Giro History: Another of the perpetual wild cards, only the more successful one, with 25 stage wins over the years.
Prominent Players: Hm, Giovanni Visconti?
What Success Looks Like: For all their success, Bardiani are getting a bit stale of late. They hired Visconti from Vini Zabu, and the veteran stage hunter was second on the Etna stage last year, though he hasn’t actually won one since 2013. Young Samuele Zoccaratto might be a sprinty climber type worth watching on some of the semi-hilly stages.
Giro History: They’re regulars now, being World Tour, and this year will be their sixth start. They’ve bagged a few stages and a points jersey (Pascal Ackermann, 2019).
Prominent Players: Peter Sagan, Emanuel Buchmann
What Success Looks Like: Stage wins, predominantly involving Sagan. The Slovakian is a big name, always a hit in Italy, and IIRC he speaks the language pretty well from his Liquigas roots. Buchmann could get his career prospects back on track with a good overall performance. Giovanni Aleotti is a neo-pro with some real climbing chops, although I wouldn’t expect too much right away.
Giro History: Pretty thin, as they made their triumphant (ahem) return to the race just last fall after a decade’s absence. Some would argue they were absent from the Giro going back much further than 2010.
Prominent Players: Elia Viviani
What Success Looks Like: Viviani sprint wins. Simone Consonni might be plan B on days when Viv slides off the back.
Deceuninck Quick Step
Giro History: About what you would think. They are invited every year and they walk away with one or two stage wins each time. Although, oddly enough when you consider their performance last year, they haven’t bagged a stage or a points comp in a few years.
Prominent Players: Fausto Masnada, Remco Evenepoel, Joao Almeida, Mikel Honore, James Knox
What Success Looks Like: Overall victory, or something very close to it, with riders all over the big stages. Almeida was the big name last year, holding the maglia rosa for 15 stages before sagging on the Stelvio. Masnada, meanwhile, has been steadily lifting his game and arrives in top form after taking third in Romandie. Honore and Knox could be seen almost anywhere.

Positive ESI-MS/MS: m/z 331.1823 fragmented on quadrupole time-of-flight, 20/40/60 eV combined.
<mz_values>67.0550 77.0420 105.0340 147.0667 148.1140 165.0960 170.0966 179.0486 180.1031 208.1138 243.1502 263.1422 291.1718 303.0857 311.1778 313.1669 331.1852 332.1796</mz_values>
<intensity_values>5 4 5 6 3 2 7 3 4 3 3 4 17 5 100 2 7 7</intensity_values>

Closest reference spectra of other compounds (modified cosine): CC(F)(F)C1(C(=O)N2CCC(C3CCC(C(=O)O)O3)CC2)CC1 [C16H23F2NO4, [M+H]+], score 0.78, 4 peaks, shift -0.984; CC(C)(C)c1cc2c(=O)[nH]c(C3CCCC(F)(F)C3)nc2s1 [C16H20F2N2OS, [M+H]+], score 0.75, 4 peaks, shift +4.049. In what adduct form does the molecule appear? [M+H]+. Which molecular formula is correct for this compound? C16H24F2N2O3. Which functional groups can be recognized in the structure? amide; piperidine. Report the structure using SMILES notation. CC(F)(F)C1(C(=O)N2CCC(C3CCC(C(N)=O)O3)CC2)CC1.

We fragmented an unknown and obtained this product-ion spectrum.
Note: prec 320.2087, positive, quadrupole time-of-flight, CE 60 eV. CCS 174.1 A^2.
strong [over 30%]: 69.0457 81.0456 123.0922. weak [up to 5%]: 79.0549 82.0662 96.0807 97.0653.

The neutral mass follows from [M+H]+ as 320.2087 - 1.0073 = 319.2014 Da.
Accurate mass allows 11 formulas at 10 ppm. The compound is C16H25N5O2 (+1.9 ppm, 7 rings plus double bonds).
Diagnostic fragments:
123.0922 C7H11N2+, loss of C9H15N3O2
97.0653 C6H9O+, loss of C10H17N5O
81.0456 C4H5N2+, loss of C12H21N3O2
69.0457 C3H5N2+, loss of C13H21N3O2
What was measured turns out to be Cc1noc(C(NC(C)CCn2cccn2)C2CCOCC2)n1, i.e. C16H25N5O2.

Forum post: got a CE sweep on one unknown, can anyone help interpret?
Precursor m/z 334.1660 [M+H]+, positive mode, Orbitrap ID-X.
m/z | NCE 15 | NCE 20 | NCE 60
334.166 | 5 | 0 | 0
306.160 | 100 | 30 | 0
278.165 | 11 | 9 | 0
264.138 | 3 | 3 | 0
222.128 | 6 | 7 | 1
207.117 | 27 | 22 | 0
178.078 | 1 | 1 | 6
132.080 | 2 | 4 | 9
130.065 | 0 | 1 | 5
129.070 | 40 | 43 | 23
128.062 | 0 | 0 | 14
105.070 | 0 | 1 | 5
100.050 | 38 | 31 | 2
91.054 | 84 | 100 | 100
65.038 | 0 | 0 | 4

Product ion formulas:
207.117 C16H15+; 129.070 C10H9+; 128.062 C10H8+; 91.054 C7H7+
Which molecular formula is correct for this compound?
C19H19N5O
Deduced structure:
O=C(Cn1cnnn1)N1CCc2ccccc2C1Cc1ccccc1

But the story of stories is the return to racing for Remco Evenepoel, sidelined since his horrible crash at the Giro di Lombardia last August. Evenepoel is as talented as they come, and while it’s a bit much to think he can win in his first grand tour, particularly coming off a nine-month layoff, there is almost nothing you would put definitively out of reach for the ultra talented 21-year-old. This is potentially the biggest story of the Giro.
EF Education Nippo
Giro History: Thirteen consecutive appearances, one overall victory (Ryder Hesjedal, 2012), and a steady diet of stage wins, all things considered. Last year Ruben Guerreiro bagged a win and the KOM jersey, along with another stage for Jonathan Caicedo.
Prominent Players: Guerreiro, Hugh Carthy, Simon Carr
What Success Looks Like: Carthy in the GC mix, and a stage or two for the secondary climbers. Guerreiro has been around for a bit so I’m not sure he’s about to explode onto the scene, but he’s been very solid this spring and could hang around and/or provide some top level support to Carthy. Carr is another kid with some big potential, and I stuck him on the prominent list because EF have a habit of launching kids ahead of schedule.
Giro History: None, being a somewhat newly (re)created project combining the support of former Giro winners Alberto Contador and Ivan Basso, so I guess that’s their Giro history? They will be well-directed from the background?
Prominent Players: Francesco Gavazzi, Vincenzo Albanese
What Success Looks Like: A stage win. They have two OK sprinters, which is a good start for a team in the rather early stages of its roster construction. Let’s face it, if they had two fewer international superstar former Giro winners around, they wouldn’t have come anywhere near sniffing a Giro wildcard. But I wouldn’t write off their chances at making an impression somewhere.
Giro History: Sixteen editions spent mostly wandering aimlessly around Italy with riders who can’t believe they aren’t going to make the Tour squad. Although Arnaud Demare came last year, taking four stages and the points comp.
Prominent Players: Rudy Molard, Attila Valter
What Success Looks Like: Stage wins. Valter is one of the new kids and will be well under the radar. Molard is just a guy. Seb Reichenbach might be a better bet to do something. Simon Guglielmi is another rider from the young talent wave, probably a bit early to show much but worth a look.
Giro History: Annual participants since 2010, with two wins, including Tao Geoghegan Hart’s win last year.
Prominent Players: Egan Bernal, Filippo Ganna, Dani Martinez, Gianni Moscon